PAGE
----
make sure that the water had attained its ultimate velocity. The f rotation was indicated by a pointer affixed to a small stand resting ( bottom of the basin and rising slightly above the level of the water.
The pendulum (fig. 2), of which the lower part was immersec supported on two points (A, B) so that the possible vibrations were 1: to one vertical plane. In the usual arrangement the vibrations of tl would be radial, i.e. transverse to the motion of the water, but it was e turn the pendulum round when it was desired to test whether a circumfe] vibration could be maintained. The rod 0 itself was of brass tube 8 in diameter, and to it was clamped a hollow cylinder of lead D. Th<
of complete vibration (r) was about half a second. When it was desi; change the diameter of the immersed part, the rod C was drawn up 1 and prolonged below by an additional piece—a change which did not affect the period T. In all cases the length of the part immerse* about 6 cm.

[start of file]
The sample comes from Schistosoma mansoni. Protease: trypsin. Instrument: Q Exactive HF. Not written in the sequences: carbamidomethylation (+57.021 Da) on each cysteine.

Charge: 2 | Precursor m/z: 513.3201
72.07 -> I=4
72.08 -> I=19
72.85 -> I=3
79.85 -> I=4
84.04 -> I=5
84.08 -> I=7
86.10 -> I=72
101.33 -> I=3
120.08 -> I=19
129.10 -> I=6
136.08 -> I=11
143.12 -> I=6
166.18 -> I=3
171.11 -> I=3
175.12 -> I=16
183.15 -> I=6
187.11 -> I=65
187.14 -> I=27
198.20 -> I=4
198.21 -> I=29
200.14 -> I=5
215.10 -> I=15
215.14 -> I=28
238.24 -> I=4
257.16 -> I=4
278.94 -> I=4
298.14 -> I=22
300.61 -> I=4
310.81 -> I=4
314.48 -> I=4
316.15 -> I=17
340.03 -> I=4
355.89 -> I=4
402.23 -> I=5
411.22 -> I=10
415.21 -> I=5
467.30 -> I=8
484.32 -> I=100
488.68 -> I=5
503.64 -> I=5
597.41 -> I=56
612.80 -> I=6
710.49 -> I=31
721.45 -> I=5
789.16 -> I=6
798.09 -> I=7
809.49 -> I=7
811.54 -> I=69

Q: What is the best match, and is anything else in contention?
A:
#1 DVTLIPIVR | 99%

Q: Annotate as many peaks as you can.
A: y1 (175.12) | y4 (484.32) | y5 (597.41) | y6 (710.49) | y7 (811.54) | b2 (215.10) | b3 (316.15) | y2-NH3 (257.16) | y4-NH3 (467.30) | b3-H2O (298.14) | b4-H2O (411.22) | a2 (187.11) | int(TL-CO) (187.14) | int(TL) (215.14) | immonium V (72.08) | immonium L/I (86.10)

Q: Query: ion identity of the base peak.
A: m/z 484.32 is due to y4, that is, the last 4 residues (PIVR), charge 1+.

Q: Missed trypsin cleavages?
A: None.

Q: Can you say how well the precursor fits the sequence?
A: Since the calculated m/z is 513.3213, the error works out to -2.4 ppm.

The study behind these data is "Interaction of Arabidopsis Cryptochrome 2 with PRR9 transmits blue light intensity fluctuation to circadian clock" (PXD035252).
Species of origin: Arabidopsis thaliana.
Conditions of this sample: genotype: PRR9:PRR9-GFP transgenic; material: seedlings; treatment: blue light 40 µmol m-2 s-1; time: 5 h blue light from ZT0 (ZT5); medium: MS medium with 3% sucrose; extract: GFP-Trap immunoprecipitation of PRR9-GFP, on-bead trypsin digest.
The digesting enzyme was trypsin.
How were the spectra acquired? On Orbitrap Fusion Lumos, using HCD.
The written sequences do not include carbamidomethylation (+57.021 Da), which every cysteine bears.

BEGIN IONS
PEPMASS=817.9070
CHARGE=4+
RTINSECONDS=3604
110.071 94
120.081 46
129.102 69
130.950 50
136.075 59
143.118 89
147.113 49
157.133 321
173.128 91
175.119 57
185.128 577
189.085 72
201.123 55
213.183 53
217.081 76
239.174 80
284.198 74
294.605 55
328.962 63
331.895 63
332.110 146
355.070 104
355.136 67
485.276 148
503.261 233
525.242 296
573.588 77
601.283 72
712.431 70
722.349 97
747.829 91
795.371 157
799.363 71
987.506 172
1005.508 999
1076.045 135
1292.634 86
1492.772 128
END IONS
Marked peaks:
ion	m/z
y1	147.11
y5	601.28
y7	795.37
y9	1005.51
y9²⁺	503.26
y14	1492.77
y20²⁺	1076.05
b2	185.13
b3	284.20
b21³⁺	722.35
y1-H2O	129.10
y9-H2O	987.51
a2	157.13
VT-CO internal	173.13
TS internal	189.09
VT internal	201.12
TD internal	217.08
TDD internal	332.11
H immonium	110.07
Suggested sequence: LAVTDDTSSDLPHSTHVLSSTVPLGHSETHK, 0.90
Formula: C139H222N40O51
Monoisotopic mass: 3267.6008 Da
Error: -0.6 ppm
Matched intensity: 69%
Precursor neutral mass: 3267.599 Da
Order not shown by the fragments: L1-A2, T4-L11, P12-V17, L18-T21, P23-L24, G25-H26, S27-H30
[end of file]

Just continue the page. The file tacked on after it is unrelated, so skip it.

Preliminary observations showed that in no case were vibrations gen< when the pendulum was so mounted that the motion of the rod won circumferential, viz. in the direction of the stream, agreeably to wha been found for the seolian harp. In what follows the vibrations, if an radial, that is transverse to the stream.
In conducting a set of observations it was found convenient to begin the highest speed, passing after a sufficient time to the next lower, andhands until the rotation was iform with passage of one or- two spokes in correspondence with an assigned .mber of beats. It was necessary to allow several minutes in order to